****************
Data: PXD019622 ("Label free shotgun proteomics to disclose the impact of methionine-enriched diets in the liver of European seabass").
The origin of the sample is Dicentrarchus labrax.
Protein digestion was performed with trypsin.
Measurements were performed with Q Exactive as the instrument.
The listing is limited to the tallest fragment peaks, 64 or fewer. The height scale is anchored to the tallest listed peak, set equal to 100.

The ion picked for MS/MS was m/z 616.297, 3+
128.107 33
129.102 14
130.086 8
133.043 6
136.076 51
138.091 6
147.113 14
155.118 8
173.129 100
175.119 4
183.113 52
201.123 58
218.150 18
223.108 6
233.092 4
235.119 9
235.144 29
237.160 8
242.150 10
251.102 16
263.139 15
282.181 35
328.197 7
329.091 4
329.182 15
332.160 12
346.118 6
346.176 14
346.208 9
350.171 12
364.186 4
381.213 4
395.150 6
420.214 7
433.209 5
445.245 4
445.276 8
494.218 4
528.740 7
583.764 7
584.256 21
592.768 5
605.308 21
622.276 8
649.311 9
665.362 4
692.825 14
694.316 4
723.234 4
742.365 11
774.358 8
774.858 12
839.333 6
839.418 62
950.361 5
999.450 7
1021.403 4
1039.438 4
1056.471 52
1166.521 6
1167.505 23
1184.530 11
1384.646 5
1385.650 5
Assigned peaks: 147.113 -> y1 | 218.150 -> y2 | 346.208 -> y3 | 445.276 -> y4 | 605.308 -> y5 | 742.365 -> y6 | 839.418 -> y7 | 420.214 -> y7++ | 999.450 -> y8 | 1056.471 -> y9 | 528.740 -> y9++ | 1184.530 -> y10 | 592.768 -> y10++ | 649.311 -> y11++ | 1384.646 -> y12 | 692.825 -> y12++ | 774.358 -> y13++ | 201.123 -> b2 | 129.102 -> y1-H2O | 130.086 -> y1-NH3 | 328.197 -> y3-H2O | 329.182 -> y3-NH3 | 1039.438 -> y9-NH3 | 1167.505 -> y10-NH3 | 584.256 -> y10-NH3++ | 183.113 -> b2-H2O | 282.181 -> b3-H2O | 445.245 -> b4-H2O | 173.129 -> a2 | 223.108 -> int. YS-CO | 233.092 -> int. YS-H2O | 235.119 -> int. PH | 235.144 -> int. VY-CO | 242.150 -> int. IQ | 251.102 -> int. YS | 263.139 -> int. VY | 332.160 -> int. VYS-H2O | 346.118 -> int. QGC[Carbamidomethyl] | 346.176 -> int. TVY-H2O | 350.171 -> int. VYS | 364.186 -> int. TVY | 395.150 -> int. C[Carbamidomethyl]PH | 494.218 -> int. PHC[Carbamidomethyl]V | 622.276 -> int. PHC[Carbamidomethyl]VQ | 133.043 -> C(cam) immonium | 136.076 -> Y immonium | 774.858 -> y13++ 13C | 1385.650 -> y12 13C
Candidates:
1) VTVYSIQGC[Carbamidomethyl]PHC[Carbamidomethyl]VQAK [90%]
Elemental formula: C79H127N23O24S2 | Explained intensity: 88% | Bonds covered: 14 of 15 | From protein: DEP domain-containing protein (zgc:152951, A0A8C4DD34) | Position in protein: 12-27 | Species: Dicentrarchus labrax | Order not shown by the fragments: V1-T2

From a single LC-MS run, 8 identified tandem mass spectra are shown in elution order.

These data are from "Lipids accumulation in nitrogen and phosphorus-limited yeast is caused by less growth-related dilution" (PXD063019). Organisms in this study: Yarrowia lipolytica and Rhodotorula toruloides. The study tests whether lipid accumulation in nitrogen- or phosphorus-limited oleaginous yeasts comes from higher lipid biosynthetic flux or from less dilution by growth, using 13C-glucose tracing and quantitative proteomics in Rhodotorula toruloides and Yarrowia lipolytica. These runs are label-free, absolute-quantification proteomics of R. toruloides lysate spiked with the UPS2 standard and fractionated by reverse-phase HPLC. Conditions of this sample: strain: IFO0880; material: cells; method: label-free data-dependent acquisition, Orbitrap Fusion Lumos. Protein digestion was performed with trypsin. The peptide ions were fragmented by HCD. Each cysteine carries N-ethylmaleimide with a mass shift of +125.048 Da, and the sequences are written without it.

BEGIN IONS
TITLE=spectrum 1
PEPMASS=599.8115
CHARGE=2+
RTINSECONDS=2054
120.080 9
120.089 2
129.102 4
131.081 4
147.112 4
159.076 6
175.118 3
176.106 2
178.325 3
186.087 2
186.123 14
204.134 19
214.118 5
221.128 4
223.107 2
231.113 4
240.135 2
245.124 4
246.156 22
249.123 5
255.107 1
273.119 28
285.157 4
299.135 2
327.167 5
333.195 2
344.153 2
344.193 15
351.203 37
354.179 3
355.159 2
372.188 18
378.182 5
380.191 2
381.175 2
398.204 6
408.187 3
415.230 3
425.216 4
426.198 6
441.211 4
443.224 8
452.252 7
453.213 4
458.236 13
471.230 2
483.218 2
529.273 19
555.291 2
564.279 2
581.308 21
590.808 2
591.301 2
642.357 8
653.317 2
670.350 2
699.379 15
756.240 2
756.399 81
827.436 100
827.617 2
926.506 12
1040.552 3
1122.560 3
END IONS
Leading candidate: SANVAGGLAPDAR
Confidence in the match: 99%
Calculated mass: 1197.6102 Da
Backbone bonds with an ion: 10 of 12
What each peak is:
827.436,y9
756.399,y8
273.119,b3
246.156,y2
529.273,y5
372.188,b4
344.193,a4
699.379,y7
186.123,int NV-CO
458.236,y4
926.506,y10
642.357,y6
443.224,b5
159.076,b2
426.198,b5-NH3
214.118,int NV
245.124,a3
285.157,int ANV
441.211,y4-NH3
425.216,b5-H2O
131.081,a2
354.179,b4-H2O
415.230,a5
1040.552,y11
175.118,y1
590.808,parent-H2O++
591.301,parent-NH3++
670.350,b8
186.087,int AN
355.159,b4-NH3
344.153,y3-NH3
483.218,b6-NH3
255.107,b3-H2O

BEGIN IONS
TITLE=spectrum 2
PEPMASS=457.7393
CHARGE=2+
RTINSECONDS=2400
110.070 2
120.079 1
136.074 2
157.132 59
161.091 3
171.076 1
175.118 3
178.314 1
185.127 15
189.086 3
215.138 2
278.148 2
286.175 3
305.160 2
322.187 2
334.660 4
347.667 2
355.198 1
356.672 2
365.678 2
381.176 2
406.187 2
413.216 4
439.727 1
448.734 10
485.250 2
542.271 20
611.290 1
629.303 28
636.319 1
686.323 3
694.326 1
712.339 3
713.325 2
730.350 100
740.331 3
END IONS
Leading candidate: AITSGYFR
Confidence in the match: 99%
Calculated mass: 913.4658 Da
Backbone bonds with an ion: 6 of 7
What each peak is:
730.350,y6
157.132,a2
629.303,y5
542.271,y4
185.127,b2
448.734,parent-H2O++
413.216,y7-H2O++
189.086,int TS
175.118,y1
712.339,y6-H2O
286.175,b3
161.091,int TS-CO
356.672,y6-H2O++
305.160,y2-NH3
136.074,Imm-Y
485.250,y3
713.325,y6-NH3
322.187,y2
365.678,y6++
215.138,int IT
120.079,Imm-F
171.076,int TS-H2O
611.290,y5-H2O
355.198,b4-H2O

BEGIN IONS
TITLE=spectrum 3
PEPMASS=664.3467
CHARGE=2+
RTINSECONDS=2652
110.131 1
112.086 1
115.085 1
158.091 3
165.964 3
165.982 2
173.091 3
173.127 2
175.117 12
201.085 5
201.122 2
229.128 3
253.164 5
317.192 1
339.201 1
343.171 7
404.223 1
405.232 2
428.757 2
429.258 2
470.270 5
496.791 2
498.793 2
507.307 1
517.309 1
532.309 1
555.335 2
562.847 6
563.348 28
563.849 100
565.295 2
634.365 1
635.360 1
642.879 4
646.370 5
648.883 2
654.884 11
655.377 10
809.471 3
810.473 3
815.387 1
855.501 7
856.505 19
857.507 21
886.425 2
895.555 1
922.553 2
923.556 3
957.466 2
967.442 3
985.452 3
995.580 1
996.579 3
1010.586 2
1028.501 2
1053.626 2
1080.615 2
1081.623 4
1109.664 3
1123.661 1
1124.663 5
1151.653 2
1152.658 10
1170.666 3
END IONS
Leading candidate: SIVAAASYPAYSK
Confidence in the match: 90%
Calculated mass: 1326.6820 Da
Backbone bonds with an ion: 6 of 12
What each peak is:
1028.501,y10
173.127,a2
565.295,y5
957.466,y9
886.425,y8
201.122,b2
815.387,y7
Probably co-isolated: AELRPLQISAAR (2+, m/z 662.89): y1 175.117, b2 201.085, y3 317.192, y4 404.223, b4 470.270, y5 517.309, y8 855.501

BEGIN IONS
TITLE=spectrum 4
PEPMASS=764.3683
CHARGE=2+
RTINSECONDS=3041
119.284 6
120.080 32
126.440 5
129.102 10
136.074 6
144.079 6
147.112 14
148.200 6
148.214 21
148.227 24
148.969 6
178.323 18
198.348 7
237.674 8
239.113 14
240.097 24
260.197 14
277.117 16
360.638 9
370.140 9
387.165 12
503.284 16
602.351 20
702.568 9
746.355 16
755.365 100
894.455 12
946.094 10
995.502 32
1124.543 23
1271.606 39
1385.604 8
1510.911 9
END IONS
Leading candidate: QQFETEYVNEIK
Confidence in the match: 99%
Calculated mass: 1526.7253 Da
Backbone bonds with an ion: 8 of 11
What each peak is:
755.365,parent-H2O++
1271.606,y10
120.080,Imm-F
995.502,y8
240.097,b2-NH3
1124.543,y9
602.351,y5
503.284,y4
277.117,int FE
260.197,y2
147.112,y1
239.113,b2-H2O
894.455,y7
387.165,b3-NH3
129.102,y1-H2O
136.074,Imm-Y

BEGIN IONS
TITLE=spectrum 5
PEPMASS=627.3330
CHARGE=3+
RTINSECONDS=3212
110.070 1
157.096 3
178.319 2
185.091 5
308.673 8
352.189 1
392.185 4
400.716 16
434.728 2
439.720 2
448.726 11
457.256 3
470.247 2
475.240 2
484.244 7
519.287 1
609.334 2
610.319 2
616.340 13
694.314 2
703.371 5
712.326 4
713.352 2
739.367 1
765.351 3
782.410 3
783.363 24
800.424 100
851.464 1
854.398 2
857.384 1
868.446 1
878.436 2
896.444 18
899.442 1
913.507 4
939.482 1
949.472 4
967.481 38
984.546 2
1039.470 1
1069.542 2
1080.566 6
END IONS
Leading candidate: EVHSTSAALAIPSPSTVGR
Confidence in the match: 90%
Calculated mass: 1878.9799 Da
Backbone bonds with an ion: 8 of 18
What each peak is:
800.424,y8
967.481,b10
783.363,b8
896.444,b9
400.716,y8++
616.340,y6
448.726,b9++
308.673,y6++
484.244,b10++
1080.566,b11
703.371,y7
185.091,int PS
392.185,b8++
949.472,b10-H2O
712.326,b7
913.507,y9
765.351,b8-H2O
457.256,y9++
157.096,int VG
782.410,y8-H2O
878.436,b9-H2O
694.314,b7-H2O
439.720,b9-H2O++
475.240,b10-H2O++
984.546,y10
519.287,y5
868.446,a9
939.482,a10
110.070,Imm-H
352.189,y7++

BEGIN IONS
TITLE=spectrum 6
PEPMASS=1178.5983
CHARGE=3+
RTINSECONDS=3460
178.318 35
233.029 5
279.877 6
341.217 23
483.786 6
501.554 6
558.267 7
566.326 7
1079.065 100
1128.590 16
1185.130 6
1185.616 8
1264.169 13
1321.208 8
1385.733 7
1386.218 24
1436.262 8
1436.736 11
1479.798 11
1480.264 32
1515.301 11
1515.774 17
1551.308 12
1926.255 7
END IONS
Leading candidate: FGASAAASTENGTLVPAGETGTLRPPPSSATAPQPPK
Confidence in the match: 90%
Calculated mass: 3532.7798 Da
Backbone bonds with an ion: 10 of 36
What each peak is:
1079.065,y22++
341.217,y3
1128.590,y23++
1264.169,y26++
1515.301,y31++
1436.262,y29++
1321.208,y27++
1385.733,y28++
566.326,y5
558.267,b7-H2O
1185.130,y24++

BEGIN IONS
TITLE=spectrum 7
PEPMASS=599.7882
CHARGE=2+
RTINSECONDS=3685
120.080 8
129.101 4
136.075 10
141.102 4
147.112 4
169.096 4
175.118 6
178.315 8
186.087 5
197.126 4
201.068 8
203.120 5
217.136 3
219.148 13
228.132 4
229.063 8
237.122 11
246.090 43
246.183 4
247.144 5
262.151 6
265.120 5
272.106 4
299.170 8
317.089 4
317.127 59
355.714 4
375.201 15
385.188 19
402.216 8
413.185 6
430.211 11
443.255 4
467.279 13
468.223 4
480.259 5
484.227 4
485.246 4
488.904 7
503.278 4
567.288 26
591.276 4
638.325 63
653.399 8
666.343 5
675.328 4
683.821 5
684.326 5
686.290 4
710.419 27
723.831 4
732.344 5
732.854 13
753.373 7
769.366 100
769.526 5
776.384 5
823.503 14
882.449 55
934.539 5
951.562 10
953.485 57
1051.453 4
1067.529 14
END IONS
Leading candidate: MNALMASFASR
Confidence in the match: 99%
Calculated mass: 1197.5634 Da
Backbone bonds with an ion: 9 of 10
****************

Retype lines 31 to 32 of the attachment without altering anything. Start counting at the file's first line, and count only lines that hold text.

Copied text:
329.182 15
332.160 12